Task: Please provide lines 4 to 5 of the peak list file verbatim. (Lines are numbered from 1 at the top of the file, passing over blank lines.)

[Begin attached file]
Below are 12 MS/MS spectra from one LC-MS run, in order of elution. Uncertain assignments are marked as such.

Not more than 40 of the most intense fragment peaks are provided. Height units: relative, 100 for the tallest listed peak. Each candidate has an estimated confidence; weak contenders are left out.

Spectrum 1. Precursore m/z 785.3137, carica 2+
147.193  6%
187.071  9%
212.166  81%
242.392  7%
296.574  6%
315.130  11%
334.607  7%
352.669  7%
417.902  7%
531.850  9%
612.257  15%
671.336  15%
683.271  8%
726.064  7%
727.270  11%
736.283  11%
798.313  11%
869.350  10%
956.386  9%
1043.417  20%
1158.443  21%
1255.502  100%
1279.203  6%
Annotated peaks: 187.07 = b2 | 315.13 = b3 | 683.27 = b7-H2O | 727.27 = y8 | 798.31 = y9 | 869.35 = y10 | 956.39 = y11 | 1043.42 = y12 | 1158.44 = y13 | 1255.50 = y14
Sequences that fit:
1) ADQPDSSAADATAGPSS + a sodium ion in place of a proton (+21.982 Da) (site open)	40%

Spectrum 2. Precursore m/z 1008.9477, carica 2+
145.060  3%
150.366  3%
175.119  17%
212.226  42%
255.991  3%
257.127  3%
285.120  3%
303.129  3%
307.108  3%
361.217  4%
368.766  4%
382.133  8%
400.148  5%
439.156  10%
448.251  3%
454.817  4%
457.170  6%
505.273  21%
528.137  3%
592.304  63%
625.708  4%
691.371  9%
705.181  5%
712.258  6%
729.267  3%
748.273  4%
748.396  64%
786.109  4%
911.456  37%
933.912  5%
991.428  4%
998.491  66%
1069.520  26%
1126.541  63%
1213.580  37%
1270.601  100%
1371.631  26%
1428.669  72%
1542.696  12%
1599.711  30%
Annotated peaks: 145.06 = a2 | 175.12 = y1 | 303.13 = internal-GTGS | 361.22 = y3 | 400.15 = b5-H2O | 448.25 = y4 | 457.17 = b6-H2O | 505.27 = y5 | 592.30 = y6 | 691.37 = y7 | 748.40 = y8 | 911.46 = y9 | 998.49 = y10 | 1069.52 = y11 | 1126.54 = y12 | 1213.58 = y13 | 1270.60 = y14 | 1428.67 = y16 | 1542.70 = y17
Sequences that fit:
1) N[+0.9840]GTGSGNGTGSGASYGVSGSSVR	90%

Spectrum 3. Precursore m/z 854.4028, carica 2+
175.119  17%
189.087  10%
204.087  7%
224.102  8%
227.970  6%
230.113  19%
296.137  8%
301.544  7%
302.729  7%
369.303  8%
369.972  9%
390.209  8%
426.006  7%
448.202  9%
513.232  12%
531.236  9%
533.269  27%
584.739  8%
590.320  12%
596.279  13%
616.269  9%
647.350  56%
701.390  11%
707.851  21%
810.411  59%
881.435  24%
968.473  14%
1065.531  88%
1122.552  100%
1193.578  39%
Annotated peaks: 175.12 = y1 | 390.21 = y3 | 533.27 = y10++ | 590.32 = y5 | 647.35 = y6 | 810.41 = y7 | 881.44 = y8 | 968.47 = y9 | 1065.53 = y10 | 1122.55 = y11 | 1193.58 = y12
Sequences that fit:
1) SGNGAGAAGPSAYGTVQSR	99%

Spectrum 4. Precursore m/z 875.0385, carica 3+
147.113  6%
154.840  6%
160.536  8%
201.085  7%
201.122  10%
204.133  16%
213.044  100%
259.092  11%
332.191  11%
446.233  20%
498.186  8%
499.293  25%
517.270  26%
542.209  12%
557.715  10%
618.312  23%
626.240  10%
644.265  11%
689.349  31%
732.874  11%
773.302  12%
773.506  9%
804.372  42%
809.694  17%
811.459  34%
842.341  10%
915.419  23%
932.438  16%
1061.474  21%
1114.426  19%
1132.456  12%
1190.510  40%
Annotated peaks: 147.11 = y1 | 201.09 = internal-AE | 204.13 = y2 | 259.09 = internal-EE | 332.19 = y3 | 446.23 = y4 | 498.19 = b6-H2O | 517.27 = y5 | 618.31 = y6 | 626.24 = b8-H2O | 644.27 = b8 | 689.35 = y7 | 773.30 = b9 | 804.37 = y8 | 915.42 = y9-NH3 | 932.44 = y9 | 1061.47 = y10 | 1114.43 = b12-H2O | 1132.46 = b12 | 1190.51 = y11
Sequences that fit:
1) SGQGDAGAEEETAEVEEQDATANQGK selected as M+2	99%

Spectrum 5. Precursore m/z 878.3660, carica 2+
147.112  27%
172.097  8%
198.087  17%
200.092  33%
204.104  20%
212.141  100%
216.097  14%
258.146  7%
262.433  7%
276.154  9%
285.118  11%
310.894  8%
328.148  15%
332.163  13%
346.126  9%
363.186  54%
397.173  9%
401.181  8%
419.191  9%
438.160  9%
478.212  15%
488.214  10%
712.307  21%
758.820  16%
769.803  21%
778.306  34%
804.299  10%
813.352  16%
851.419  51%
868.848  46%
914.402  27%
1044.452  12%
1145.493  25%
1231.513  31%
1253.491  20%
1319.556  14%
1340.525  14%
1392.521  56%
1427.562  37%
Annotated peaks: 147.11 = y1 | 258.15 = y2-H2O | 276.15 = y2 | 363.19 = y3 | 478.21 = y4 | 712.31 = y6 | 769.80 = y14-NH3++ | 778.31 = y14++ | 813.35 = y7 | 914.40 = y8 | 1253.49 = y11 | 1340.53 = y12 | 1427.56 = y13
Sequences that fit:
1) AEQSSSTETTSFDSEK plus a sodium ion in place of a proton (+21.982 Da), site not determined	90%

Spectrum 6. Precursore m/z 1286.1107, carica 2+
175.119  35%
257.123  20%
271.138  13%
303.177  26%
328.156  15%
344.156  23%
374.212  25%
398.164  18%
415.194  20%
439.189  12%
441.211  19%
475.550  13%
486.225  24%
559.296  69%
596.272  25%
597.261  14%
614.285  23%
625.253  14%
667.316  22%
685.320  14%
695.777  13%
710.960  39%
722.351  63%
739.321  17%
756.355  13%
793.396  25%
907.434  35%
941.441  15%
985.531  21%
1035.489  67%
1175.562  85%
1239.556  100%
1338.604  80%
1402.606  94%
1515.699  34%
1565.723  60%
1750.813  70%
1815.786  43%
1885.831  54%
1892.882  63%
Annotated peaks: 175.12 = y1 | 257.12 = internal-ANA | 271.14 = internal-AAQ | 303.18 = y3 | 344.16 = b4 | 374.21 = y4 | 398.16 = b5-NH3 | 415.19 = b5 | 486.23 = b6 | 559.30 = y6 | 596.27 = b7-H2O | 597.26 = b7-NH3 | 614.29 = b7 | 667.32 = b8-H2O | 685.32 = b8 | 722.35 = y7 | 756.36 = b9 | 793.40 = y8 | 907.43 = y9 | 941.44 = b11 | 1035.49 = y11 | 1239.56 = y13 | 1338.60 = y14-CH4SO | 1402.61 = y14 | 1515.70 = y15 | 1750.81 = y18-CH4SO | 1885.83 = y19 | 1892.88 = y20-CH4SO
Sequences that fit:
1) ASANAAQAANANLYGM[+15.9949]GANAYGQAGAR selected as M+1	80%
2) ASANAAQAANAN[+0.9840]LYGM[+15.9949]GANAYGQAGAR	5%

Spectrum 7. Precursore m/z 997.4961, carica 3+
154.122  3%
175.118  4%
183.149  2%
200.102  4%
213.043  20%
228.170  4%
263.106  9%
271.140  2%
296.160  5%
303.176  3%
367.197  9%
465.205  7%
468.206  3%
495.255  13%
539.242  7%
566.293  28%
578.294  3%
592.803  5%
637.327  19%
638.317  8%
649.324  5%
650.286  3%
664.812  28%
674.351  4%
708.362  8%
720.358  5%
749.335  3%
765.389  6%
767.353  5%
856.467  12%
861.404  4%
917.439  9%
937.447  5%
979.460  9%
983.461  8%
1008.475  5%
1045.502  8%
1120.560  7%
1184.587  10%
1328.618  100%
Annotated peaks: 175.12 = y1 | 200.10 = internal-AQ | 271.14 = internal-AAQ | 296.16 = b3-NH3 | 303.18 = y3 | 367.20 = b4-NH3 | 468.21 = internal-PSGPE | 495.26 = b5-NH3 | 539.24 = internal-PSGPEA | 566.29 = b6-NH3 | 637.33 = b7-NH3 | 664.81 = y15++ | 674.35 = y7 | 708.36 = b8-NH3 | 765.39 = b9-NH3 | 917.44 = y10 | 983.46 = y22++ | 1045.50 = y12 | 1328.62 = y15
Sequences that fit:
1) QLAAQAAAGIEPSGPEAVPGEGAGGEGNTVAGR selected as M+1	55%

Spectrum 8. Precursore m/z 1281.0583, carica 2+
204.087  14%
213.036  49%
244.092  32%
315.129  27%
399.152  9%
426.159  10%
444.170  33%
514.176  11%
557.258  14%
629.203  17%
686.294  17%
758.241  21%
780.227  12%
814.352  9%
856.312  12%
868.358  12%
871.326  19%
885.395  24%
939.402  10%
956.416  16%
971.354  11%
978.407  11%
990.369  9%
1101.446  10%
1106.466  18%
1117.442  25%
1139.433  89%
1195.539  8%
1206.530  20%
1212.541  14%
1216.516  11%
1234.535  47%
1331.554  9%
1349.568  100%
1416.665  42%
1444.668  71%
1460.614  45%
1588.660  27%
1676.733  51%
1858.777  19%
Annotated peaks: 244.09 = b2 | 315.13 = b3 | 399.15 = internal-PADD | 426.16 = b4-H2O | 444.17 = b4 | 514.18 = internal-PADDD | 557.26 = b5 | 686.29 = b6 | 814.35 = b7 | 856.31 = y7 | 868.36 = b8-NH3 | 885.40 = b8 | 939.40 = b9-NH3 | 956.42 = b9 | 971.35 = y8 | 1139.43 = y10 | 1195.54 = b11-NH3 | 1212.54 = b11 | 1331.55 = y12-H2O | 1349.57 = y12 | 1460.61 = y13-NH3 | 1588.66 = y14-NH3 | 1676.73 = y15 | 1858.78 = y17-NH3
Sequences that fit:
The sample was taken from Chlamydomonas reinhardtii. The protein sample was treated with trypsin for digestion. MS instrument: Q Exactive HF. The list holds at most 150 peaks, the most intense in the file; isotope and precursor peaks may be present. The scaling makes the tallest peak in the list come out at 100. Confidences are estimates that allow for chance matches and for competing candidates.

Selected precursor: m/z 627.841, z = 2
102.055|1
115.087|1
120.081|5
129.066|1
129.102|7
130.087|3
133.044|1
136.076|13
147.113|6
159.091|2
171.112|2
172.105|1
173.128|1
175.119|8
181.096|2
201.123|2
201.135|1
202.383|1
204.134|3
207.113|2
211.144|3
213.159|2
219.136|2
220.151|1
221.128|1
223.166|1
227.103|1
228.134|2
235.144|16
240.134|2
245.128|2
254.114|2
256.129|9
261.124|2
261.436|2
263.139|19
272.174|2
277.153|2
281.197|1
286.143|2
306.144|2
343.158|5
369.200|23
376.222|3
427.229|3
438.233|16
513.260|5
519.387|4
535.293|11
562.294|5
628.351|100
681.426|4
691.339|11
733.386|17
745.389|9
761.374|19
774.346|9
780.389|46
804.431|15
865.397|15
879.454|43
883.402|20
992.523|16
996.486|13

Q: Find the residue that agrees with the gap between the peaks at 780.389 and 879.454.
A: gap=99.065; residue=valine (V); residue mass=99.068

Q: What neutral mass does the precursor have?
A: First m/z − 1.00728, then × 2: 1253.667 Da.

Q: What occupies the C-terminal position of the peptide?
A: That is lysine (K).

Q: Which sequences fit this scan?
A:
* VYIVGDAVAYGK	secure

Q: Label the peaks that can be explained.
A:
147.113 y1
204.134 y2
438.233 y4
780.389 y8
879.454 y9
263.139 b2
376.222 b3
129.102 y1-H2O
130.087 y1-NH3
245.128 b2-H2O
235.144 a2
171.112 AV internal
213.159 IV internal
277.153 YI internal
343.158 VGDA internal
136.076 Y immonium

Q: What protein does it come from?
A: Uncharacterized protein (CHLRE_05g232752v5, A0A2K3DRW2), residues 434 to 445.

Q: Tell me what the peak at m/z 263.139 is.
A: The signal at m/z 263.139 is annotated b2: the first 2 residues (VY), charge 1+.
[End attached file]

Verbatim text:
147.193  6%
187.071  9%